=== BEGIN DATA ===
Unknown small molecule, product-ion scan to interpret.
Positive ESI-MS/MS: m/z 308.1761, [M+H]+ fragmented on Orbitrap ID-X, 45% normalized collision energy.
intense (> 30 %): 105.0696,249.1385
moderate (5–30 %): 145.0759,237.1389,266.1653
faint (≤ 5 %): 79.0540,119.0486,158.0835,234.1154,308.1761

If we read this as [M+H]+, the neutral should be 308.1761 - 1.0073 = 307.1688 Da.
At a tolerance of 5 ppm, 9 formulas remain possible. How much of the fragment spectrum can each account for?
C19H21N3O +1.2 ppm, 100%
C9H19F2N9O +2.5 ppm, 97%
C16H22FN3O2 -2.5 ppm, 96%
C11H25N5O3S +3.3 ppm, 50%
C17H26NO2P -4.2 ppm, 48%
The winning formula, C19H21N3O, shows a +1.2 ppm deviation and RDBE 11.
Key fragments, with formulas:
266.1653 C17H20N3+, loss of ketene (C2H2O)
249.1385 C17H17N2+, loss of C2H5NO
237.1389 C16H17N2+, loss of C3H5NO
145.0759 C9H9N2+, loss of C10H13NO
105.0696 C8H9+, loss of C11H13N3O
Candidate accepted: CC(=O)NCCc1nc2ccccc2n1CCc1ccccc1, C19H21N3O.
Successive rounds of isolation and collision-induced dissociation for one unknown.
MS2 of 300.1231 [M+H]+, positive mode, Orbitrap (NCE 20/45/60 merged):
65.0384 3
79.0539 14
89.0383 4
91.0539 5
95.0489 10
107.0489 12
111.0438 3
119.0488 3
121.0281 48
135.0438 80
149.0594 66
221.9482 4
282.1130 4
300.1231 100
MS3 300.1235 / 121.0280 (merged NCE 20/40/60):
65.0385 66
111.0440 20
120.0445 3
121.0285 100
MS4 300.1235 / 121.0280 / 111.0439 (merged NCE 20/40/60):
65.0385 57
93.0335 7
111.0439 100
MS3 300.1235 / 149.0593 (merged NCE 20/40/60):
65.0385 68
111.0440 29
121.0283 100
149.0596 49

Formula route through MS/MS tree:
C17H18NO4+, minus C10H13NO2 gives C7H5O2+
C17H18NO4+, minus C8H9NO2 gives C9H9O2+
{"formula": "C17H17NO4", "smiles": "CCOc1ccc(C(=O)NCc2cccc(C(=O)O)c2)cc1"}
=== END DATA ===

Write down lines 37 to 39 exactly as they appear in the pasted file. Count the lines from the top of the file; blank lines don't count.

MS3 300.1235 / 121.0280 (merged NCE 20/40/60):
65.0385 66
111.0440 20